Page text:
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Flood rsk governance structure

Who has responsibility for managing flood risk?

Flood risk management is the responsibility of everyone, not solely the organisations identified by the Flood and Water Management Act 2010. No single body has the means to reduce all flood risk.

Effective management involves various bodies each with a range of relevant duties and powers. The more the relevant organisations are able to find opportunities to work together and with the community the better use will be made of their capacity and resources. The regional flood and coastal committees (RFCCs) play a fundamental role in the management of flood risk.

A collaborative approach to flood risk management

We have agreed to work with Shropshire County Council to deliver a collaborative working approach towards flood risk management for their geographical areas. This approach fits in with the corporate values of both authorities and is providing opportunities for efficiencies through the sharing of resources and joint procurement of services as well as pooling of specialist flood risk management skills which are nationally in short supply.

The aims of the collaborative approach are to:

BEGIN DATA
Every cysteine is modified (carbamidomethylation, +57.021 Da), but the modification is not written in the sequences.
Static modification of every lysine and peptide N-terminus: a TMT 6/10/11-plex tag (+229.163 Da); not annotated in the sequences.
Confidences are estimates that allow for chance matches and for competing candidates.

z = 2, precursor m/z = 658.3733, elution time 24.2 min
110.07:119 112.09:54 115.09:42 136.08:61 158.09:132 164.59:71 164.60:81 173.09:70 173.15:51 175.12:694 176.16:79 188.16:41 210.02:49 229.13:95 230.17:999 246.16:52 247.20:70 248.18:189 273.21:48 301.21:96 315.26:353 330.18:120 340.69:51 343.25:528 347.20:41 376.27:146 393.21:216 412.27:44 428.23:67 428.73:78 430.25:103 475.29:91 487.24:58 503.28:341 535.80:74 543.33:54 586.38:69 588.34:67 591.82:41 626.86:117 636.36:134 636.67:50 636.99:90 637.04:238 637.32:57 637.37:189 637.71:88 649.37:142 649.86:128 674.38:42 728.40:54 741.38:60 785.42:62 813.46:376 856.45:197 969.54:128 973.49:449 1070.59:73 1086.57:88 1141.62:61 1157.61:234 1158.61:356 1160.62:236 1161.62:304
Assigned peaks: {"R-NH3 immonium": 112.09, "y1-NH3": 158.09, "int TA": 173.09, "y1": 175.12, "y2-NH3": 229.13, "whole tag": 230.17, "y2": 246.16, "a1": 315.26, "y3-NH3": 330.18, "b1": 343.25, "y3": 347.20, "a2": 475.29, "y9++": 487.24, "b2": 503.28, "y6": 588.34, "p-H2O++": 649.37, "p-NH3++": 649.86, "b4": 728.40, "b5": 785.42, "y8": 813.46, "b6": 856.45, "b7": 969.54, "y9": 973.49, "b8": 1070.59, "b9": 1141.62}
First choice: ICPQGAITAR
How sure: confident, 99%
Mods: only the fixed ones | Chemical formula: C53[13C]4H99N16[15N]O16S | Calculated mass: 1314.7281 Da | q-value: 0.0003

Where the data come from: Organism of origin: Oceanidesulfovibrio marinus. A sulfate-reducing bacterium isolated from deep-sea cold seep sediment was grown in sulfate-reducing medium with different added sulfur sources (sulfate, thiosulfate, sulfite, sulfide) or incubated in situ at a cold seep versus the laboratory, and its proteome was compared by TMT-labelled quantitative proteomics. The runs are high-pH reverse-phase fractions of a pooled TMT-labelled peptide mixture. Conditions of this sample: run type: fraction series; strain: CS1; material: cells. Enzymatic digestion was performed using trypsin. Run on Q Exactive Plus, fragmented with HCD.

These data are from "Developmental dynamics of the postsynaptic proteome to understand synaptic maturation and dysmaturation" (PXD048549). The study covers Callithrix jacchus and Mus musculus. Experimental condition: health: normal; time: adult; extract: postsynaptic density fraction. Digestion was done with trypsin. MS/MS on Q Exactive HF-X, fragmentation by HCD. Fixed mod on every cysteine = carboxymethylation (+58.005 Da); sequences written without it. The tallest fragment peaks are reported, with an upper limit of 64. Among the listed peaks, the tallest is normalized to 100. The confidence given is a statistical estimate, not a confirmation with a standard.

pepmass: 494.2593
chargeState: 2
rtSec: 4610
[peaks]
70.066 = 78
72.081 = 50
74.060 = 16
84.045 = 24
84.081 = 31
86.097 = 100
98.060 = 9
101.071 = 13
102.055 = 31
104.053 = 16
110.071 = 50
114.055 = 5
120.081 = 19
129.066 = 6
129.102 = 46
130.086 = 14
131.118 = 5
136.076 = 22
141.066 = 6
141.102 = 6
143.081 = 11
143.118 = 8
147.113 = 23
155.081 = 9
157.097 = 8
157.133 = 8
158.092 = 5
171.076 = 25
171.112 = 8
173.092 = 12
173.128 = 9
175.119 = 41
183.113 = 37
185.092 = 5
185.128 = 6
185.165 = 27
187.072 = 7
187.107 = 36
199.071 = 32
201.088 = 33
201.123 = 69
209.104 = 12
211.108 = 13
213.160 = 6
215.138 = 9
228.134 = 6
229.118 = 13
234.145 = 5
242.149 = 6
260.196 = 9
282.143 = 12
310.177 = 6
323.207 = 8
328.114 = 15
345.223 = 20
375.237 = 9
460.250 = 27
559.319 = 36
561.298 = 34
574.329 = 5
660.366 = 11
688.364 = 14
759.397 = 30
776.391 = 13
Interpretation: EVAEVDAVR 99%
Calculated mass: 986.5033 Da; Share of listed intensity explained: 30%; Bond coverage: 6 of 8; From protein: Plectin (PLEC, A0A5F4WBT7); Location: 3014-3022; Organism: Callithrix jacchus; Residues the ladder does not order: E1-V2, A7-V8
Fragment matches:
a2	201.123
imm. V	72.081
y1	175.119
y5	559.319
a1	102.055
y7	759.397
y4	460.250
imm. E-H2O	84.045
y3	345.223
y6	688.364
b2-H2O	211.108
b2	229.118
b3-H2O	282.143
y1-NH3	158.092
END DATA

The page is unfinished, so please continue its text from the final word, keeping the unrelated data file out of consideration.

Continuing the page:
• work together collaboratively to fulfil our roles as lead local flood authorities (LLFA's) in accordance with the spirit of the Flood and Water Management Act 2010
     
  • work effectively together to a common objective based on a culture of partnering and trust and sharing of ideas, resources and methods
     
  • ensure that wherever surface water and flood risk management issues are contiguous with other issues such as community resilience, emergency planning and climate change strategies and adaptation, the collaborative working approach will seek to support these functions

There is a wide range of organisations and individuals with an interest in flood risk management across Shropshire and Staffordshire. These range from the risk management authorities local town and parish councils, community flood action groups and individual riparian landowners.

Finding an appropriate way for this wide range of interested parties to be involved in and interact with the local flood risk management strategy is a priority for us, as lead local flood authorities.

However, it is also recognised that the process of arranging frequent meetings can be a strain on resources for those involved. To this end the strategy is proposing an approach to partnership based on strategic overview as well as local delivery. This will ensure that the appropriate bodies and organisations are present at the appropriate time. 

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